Or so I thought. When a bit later I rubbed my mouth I discovered they were still, in essence, in my hands. The capsaicin’s fire bit at the delicate tissues of my lips quickly and persistently. Water did nothing but contribute a small topical cooling. Once its effect was felt, it vanished before the persistent gnawing of the capsaicin. Several remedies were suggested, tried, and discarded in rapid succession. I recall, in the end, rubbing toothpaste on my lips. Whether that contained a neutralizing agent or whether the heat had run its course I cannot say, but after that the biting heat became bearable, and sometime thereafter vanished.

Some things persist beyond their visible presence. The memory of those peppers comes back to me at the oddest moments. It is said we forget pain very quickly, which is a great blessing, so the heat and fire burning my lips, at best a diffuse glow now in recollection, must not be the agent of memory.
Other memories of that place and time persist: a long trip upstream in a canoe in search of a giant black caiman; eating from black-scorched communal pots, one full of plantain mush, another holding boiled manioc, a third stewed meat from which one was as apt to retrieve the hand of a monkey as a rib of peccary, or breast of wildfowl. But it is a story that I remember most, perhaps because there imagination more than memory works.

There was an Indian hunter who hunted jaguars. He was of the Marubus, a highland tribe, tall and solid, gleaming, bronzed muscle, fine, white teeth, and thick, jet hair cut bluntly with a gourd bowl as a guide. The Marubu contact with the “civilized” world had been sparse and sporadic. From these contacts they had acquired the most basic staples: sugar, salt, machetes, axes, and shotguns. The shotguns were the Amazonian standard 16 gauge, single-shot, break-at-the-breech variety. The shells they loaded were green paper with a brass base. Everyone loaded his own shells with primers, and black powder, a notoriously unpredictable propellant, especially in the omnipresent humidity of that rainforest.

This hunter was typical, very frugal with his powder and shot as must be those who barter them from outsiders. He would re-melt his lead slug and recast it as a solid ball. He would measure his powder to the short side, to stretch one more shot from his pouch. There was no scrimping on primers; it was simply one per shot. These circumstances did not deter nor slow those who learned to hunt with bow and arrow or blowgun. They were already accustomed to the long, slow stalk, or the hours of waiting at a salt lick or water hole for the perfect shot that assured them a good hit and a kill. The impatient hunters had long ago starved; need is a stern teacher.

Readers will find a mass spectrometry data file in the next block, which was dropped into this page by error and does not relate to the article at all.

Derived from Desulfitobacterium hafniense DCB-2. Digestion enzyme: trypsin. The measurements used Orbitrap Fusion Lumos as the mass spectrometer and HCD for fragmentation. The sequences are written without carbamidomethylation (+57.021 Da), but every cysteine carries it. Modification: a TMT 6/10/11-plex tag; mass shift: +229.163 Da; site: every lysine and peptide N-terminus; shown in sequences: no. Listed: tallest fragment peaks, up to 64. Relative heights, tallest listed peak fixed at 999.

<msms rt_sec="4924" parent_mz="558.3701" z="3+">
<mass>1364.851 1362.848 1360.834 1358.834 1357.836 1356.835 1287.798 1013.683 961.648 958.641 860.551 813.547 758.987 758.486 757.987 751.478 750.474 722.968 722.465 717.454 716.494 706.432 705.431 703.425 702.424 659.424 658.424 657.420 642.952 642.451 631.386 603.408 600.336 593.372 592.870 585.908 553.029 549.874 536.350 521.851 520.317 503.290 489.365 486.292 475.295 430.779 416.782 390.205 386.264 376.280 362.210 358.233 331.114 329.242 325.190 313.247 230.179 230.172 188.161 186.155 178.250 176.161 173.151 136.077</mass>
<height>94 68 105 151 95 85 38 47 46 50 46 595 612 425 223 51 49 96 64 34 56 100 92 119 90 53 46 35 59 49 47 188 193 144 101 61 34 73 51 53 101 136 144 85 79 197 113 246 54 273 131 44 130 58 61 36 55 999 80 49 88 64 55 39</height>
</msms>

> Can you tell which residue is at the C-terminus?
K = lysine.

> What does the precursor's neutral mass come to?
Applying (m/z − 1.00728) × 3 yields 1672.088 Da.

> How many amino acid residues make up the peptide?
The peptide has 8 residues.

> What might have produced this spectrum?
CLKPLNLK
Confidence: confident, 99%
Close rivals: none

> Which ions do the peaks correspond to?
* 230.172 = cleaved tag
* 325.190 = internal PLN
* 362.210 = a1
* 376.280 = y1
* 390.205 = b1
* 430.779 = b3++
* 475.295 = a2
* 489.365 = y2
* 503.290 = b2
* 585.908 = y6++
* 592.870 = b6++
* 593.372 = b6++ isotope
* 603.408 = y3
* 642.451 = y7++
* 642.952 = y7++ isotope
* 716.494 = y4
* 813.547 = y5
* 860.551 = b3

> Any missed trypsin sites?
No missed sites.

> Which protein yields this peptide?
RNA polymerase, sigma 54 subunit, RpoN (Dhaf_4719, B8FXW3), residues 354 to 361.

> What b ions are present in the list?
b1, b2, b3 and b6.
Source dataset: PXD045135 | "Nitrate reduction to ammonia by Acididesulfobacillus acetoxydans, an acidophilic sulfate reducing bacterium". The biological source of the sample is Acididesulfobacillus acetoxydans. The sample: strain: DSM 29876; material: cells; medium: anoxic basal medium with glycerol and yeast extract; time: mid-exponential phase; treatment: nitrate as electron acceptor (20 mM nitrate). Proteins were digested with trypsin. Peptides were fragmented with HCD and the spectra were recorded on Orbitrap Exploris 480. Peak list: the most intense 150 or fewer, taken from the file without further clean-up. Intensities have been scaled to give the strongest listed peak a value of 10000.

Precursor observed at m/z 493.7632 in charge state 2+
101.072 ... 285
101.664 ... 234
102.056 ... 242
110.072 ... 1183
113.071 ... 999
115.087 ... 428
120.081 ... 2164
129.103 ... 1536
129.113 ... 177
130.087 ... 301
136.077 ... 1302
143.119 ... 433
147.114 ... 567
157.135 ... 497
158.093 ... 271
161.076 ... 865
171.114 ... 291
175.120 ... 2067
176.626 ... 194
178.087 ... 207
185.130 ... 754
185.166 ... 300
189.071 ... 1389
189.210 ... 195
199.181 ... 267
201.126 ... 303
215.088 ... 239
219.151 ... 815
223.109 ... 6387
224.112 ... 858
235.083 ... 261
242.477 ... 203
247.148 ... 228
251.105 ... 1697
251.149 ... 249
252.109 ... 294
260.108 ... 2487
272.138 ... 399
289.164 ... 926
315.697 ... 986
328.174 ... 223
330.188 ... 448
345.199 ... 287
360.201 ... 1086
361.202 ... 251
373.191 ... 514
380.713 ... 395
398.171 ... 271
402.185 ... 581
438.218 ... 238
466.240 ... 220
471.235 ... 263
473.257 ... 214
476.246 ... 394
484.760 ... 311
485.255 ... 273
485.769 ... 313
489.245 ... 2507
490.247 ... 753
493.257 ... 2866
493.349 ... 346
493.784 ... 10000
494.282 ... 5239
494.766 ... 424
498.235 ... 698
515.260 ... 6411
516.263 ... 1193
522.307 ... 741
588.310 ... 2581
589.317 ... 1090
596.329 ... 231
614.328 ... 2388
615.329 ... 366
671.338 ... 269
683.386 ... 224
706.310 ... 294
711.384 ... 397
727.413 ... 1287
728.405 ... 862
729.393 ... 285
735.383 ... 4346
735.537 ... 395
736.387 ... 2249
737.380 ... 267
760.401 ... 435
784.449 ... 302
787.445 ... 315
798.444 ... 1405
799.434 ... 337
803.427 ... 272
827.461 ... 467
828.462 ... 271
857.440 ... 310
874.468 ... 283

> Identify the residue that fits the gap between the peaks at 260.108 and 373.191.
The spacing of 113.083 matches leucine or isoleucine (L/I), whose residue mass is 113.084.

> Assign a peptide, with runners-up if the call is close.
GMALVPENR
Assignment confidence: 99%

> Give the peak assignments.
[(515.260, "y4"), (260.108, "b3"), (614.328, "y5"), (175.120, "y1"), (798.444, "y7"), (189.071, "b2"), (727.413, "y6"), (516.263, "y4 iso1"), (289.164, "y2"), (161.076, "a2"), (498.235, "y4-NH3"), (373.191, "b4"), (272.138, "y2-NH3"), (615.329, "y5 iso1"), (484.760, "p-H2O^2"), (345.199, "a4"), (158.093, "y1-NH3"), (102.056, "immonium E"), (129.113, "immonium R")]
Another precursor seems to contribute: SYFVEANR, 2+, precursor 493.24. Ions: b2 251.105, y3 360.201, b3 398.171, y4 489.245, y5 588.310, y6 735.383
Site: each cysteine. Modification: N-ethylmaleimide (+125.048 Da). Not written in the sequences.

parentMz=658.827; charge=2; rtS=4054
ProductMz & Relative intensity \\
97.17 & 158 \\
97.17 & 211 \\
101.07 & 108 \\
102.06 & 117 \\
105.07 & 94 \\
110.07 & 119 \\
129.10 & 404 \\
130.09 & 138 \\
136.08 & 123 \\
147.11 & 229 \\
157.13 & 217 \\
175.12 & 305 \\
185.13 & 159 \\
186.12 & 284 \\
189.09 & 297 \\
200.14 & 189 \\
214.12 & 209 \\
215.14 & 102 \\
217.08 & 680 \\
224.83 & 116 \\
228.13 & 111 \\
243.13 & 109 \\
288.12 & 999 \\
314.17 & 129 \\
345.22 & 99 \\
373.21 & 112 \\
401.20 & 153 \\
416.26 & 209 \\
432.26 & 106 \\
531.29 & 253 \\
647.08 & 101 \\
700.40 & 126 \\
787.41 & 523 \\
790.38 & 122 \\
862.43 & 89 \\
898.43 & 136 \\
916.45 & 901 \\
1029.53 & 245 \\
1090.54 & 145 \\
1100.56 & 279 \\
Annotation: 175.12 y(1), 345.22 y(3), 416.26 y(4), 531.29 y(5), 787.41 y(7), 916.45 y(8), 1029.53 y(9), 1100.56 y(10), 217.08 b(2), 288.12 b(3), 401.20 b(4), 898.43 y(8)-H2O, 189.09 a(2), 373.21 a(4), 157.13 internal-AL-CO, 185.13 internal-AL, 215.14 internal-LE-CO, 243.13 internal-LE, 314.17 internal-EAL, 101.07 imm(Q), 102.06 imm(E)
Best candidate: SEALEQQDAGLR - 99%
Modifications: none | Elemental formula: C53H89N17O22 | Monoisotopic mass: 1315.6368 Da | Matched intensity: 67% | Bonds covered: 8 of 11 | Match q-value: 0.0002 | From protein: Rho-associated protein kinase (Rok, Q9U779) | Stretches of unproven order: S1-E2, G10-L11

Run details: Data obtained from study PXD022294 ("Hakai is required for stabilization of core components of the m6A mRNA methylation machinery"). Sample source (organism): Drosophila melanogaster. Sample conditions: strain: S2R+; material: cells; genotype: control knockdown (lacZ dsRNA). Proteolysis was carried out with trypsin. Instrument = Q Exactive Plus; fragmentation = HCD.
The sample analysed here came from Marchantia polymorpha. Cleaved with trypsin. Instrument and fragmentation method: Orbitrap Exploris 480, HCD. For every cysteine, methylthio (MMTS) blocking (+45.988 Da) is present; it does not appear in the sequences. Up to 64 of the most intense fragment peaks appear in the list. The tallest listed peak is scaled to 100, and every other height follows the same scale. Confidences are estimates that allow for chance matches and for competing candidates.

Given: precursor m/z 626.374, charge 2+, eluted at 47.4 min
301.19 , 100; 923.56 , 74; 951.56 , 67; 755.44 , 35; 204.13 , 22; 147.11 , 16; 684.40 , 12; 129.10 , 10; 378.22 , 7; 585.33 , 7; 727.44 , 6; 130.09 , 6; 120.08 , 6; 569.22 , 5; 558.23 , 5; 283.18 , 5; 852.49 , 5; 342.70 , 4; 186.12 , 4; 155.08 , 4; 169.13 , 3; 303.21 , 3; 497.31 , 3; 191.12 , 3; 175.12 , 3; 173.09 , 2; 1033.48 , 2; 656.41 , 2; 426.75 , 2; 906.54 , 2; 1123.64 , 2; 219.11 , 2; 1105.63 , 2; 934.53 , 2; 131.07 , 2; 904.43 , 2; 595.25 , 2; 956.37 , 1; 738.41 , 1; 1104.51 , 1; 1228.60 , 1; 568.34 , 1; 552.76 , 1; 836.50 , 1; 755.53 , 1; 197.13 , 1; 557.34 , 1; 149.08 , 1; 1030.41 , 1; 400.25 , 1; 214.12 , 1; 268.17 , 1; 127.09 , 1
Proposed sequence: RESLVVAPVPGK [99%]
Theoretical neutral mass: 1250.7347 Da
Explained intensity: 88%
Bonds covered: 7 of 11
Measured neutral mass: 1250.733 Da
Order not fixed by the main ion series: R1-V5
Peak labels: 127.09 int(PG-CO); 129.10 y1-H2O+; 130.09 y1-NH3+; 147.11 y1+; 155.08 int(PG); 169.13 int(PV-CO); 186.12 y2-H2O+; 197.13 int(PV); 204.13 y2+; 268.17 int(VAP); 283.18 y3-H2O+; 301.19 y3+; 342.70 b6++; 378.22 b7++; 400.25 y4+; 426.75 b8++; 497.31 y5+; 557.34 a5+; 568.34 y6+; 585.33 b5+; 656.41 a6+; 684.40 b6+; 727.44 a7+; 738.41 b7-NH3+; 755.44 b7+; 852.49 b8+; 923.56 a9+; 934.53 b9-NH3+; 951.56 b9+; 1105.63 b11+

Before contact with outsiders, the hunting of a jaguar, were it done at all, would perhaps be some sort of rite of passage. The jaguar pelt was prized for its color and pattern, but the technology of tanning and preserving hides was not very developed in a climate where things rot so quickly. Plant fibers, vegetable dyes, and colorful feathers were more often employed for dress and ornamentation. But after the hunger for salt was kindled, the tooth for sweets was honed, and the itch for the power of gunpowder and steel was stimulated, patterns shifted. Now beasts not hunted often in the past became staple prey simply because they were the most valuable trade items with outsiders. High on this list with the caiman hide was the pelt of the jaguar.

So this Indian hunted jaguars. Essential to this hunt are dogs, as the jaguar is a wily and invisible prey best hunted by scent. Once the cat was treed by a pack of good dogs, the hunter could carefully place his shot so as to not harm the hide any more than necessary; this meant a careful head shot.

He found the spoor of a cat and set his dogs on the trail. Some hours later the chase finally ended below a tree into which the jaguar had climbed, tired of trying to lose the dogs. After the run through the jungle, a place in which every other tree or plant has thorns (or so it seems to those trying to run through it), in humidity hovering near the dew point, not to mention the continual heat, this must be the easy part, one would think. So the hunter must have thought. He raised his 16 gauge to his shoulder and sighted along the barrel, placing the brass bead at the end so that it centered on the forehead of the snarling cat, then pulled the trigger.